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Cells use sugars to communicate at the molecular level -- ScienceDaily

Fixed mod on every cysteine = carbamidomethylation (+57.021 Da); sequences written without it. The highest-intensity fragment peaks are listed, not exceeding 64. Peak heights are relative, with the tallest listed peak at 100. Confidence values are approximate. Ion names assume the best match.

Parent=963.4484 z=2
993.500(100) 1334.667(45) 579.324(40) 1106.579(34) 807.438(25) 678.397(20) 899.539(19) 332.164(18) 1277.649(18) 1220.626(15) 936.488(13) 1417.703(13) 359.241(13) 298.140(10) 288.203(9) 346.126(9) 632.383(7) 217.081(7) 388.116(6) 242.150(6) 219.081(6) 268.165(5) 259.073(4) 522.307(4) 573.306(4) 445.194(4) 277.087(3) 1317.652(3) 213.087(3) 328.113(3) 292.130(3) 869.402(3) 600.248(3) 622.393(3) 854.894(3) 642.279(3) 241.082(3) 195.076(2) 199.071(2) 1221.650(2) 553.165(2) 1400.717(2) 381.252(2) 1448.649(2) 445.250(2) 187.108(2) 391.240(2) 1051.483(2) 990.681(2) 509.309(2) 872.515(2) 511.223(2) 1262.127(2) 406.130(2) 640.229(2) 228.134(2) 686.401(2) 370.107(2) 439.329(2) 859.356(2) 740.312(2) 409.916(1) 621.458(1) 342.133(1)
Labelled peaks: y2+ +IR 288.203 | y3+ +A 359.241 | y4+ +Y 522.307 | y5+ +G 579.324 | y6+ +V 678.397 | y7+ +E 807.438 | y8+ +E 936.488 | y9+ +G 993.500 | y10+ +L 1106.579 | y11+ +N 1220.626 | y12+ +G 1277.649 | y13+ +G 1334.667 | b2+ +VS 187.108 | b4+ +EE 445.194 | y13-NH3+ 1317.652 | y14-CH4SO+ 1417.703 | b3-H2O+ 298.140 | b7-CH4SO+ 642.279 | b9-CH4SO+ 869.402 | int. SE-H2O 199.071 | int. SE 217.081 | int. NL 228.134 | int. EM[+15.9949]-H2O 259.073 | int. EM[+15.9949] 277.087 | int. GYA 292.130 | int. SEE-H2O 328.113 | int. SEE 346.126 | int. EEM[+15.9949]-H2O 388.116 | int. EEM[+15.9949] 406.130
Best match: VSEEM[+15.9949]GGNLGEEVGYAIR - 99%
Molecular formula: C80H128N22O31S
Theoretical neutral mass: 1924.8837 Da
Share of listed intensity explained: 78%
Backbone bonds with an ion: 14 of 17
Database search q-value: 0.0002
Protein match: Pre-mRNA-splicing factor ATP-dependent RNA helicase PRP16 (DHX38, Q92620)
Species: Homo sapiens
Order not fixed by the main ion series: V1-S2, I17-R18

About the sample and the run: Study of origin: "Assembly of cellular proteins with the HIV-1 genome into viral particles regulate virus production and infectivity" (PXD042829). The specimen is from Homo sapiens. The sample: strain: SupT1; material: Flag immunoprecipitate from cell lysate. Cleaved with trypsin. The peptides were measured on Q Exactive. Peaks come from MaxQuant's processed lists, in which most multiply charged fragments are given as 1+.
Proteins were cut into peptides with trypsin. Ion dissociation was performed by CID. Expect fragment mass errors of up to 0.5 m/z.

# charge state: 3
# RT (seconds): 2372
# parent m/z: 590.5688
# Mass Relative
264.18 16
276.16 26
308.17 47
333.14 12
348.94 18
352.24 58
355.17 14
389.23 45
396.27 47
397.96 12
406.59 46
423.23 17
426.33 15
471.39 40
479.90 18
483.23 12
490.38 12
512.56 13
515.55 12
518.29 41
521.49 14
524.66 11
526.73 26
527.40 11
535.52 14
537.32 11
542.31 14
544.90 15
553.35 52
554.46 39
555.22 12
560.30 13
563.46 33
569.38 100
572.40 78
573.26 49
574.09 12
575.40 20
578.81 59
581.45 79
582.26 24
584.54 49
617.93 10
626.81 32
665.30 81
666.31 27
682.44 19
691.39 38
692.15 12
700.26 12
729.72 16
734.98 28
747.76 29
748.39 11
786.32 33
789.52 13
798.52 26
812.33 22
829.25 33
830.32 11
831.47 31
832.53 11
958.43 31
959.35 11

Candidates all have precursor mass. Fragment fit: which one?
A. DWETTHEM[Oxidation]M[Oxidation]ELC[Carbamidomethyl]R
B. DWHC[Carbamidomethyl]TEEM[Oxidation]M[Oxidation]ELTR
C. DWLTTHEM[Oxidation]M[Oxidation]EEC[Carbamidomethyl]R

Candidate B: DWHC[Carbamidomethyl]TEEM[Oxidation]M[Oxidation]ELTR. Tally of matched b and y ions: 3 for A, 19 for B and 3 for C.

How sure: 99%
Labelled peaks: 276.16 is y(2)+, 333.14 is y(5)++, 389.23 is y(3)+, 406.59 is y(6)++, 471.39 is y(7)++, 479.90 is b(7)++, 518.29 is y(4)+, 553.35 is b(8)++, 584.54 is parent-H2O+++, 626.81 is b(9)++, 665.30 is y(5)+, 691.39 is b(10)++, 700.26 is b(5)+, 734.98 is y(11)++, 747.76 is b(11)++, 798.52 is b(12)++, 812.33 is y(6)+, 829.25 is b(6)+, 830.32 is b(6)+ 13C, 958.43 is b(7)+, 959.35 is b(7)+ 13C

Using engineered synthetic cells as a model system, lead author Cesar Rodriguez-Emmenegger, a former member of Percec's group, now at Aachen, discovered a way to directly study cell membranes using a method called atomic force microscopy. This approach generates extremely high-resolution scans that reveal shapes and structures at a scale of less than a nanometer, nearly 10,000 times smaller than the width of a human hair. Percec's group then built a model that computes how the structural images relate to the cell's function. The study is the first example of a diffraction-like method that can be done on whole synthetic cells. Using this new method, Percec's group discovered that a lower concentration of sugars on a cell membrane's surface led to increased reactivity with proteins on the membranes of other cells.